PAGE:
The vast majority of record producers and music publishers do not think that measures are needed at EU level to increase the crossborder availability of content. They point to the fact that the market is delivering with multiple services and millions of songs available to European citizens
A large part ofbroadcastersstate that there is often no incentive to provide services in several Member States because of various considerations including viewing habits of consumers, consumer demand, language, ability to provide consumer support in more than one language, cost of marketing, etc. The majority of broadcasters see a need to restrict rights on a territorial basis and to guarantee full exclusivity to distributors who are prefinancing productions to enable them to make return on their investment. They also emphasise the role this form of financing plays in maintaining cultural and linguistic diversity. Some broadcasters say that the market is naturally moving towards addressing demand for crossborder delivery of content where it is economically significant. Manycommercial broadcastersemphasise that there are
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no legal obstacles to the trade in audiovisual productions on a multiterritorial basis. Some broadcasters report having problems in acquiring multiterritorial licences for music.
Broadcasters’ views are split on whether further measures are neededat EU level in the area of territoriality: some broadcasters (mostly commercial) do not see any need for legislative change, while others, in particular public service broadcasters, see a need for some legislative changes. In particular, manypublic service broadcasterscall for the application of the country of origin approach to online media services (as a minimum to broadcastrelated online services). They also call for the system currently applicable to cable retransmission under the 4 Satellite and Cable Directiveto be applied also to simultaneous retransmission of broadcasts via online platforms. Moreover, public service broadcasters emphasise the need of finding effective rights management solutions for ondemand services which are related to linear programmes (e.g. catchup TV) and which can be offered by the broadcaster itself or by third parties. They suggest that the system of extended collective licensing of the underlying rights to works and other subject matter used in broadcast programmes could be a solution. Finally, public service broadcasters call for the extension of the broadcasters' neighbouring right to protect their signals on whatever platform against unauthorised alteration or other use by third parties A minority of broadcasters state that there is a general need to improve the licensing schemes in Europe and to encourage one stop licensing
Film producersin general point out that service providers mostly cater to national or specific linguistic audiences and therefore are not interested in multiterritorial licences except for territories in which the same language is spoken. Multiterritorial distribution can be very costly as it involves targeted local advertising campaigns, employing multilingual staff for customer services, the use of different delivery networks, operating in territories with varying internet costs, broadband penetration and VAT rates, etc. Further harmonisation in those fields could reduce costs and incentivise licensing on a broader territorial scope. Some film producers say that territorial restrictions in licences are needed as without them distributors that prefinance productions would not have the capacity to finance new films. Film producers generally consider that the current EU copyright rules should not be changed.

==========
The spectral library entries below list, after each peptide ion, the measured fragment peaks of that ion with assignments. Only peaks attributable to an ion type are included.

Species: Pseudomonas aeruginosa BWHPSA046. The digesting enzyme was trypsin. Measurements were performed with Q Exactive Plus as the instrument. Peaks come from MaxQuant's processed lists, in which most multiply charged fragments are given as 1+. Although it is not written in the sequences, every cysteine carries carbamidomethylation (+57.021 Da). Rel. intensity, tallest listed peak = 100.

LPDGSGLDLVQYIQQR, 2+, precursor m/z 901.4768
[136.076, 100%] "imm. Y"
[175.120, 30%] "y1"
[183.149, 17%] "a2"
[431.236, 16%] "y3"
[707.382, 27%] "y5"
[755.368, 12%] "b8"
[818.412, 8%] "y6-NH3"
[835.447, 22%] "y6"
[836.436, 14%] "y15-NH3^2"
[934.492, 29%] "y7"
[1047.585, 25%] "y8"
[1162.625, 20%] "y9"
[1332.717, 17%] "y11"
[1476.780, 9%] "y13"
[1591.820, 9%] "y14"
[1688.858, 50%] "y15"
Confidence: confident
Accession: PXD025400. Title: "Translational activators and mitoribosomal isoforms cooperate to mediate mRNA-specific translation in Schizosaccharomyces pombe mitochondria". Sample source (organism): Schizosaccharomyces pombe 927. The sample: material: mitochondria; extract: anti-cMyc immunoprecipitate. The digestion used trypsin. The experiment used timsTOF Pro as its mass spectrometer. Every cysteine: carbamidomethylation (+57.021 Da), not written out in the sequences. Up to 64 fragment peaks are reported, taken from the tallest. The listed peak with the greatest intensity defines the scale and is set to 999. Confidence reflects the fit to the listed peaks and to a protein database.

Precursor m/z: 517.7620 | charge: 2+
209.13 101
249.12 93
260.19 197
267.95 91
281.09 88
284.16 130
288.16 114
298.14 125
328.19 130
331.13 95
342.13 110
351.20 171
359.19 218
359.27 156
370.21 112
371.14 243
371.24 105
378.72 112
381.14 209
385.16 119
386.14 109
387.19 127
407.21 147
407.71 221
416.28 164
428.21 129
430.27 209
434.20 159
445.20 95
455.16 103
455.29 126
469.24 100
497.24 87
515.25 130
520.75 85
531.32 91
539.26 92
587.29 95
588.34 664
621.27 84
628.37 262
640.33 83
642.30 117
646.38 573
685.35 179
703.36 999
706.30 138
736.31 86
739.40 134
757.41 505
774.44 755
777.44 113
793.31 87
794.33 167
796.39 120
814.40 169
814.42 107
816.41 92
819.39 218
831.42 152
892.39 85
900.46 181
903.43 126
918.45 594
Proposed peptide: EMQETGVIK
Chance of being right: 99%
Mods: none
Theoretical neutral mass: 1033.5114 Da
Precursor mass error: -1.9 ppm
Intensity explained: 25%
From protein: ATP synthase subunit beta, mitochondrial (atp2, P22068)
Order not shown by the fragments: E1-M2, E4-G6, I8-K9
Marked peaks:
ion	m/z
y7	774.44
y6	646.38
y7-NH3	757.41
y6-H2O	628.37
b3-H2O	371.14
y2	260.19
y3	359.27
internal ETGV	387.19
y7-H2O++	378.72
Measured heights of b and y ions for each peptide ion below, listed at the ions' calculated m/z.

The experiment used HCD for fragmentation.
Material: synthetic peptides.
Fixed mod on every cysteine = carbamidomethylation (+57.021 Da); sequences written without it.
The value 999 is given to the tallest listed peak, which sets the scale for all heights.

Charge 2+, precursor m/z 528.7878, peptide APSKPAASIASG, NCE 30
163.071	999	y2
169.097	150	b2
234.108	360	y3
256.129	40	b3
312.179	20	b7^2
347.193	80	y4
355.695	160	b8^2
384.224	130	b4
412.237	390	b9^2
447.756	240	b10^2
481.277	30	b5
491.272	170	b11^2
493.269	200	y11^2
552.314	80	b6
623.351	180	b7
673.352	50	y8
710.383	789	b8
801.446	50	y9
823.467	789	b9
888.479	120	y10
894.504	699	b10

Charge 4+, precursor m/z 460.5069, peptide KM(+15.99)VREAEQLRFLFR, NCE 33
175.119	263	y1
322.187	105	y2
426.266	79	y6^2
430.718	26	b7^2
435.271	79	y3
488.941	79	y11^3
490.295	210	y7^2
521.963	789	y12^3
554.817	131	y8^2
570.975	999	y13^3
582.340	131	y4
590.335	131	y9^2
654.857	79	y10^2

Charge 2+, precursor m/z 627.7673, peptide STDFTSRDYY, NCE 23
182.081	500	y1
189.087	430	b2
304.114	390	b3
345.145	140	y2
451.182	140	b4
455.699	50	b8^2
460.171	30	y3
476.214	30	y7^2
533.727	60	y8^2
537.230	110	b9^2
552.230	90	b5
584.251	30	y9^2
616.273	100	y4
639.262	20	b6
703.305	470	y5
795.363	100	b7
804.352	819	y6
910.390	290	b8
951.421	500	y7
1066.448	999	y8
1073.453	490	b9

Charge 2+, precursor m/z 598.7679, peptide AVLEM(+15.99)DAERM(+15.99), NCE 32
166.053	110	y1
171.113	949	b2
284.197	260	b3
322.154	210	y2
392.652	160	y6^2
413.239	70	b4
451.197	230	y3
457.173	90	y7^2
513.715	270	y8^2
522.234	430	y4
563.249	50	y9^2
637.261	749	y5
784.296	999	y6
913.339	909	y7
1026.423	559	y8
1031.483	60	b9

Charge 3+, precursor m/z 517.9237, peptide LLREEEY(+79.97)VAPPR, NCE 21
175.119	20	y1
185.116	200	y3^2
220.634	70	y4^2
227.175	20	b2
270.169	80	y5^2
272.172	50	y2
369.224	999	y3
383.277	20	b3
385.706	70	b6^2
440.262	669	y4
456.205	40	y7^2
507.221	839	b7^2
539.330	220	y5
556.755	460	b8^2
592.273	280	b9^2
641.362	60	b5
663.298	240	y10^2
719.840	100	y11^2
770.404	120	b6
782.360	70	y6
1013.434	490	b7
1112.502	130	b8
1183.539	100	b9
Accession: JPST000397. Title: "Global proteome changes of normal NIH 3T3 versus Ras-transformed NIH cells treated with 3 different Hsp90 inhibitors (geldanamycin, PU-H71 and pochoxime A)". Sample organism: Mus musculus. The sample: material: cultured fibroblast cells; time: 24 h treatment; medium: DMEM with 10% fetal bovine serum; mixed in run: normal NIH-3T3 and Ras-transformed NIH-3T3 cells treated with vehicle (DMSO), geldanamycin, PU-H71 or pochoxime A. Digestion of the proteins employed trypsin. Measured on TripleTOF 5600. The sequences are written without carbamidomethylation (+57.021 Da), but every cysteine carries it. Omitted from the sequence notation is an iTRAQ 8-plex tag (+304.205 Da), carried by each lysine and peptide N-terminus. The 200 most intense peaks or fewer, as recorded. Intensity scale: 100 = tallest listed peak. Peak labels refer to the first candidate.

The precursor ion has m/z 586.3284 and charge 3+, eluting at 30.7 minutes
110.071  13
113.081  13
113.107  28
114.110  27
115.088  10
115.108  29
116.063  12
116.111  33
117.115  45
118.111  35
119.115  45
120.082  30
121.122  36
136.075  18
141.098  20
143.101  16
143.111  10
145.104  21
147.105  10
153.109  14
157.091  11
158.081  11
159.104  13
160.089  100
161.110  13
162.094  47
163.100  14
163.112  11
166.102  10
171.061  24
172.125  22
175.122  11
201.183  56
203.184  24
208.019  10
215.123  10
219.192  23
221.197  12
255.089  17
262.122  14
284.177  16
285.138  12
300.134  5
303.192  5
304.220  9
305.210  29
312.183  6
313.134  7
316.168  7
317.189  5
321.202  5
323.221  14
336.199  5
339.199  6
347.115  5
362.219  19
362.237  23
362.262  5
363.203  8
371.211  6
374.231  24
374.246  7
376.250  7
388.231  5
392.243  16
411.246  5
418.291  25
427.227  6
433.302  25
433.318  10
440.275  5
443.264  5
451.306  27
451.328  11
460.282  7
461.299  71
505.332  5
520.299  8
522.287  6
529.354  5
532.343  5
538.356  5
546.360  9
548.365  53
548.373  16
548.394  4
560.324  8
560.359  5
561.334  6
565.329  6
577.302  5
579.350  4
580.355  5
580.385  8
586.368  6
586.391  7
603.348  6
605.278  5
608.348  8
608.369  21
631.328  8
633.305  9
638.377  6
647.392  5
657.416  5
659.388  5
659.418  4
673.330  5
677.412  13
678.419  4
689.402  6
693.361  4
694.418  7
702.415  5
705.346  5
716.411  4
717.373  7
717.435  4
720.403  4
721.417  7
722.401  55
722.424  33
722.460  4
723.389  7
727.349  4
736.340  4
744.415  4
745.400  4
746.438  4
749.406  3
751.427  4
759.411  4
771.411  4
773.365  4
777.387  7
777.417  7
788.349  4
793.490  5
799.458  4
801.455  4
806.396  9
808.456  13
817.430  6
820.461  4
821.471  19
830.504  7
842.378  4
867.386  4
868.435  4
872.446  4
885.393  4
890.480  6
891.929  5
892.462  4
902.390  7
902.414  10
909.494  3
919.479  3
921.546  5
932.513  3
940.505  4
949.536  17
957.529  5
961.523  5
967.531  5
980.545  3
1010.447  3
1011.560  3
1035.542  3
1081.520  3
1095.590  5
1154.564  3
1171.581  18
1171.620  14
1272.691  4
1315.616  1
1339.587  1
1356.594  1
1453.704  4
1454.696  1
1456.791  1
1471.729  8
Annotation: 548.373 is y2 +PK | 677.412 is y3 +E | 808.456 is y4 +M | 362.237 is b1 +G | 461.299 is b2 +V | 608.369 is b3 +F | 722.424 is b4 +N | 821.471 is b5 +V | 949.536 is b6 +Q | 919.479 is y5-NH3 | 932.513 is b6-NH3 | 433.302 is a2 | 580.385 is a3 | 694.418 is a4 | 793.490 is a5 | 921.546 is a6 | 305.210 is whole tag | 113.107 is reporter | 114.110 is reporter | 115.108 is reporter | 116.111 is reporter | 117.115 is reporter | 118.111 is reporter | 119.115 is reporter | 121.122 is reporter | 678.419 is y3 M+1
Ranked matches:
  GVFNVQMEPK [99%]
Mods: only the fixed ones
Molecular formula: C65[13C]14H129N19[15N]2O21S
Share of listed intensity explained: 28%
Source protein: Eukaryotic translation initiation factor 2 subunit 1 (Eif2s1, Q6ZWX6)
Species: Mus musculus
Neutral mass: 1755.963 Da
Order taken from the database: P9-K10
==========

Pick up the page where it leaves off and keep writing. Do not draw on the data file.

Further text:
In the print sector,book publishersgenerally consider that territoriality is not a factor in their business, as authors normally provide a worldwide exclusive licence to the publishers for a certain language. Book publishers state that only in the very nascent eBooks markets some licences are being territorially restricted. Book publishers also generally do not see a need for changes to the EU copyright rules.and magazine publishers Newspapergeneral take the in same view. They believe that when territorial restrictions exist, they are the consequence of commercial choices. This stakeholder group points to projects such as the Press Database and Licensing Network, as examples of how rightholders can manage crossborder and multi territorial licensing. 4 Directive 93/83/EEC on the coordination of certain rules concerning copyright and rights related to copyright applicable to satellite broadcasting and cable retransmission. 9
Collective Management Organisations (CMOs)
CMOs state that they are generally willing to grant and do grant multiterritorial licences. However, demand by service providers for multiterritorial licences varies across sectors and it is especially limited in the audiovisual sector. CMOs active in the audiovisual sector consider that a framework to remunerate audiovisual authors should be established, failing which, they say, it impossible for them to offer multiterritorial licences. Moreover, demand for multiterritorial licences depends largely on the repertoire the CMO holds. In the music sector the more popular repertoires are often licensed on a multiterritorial basis. Multi territorial licences are also often demanded in the fine arts and artistic photography sector.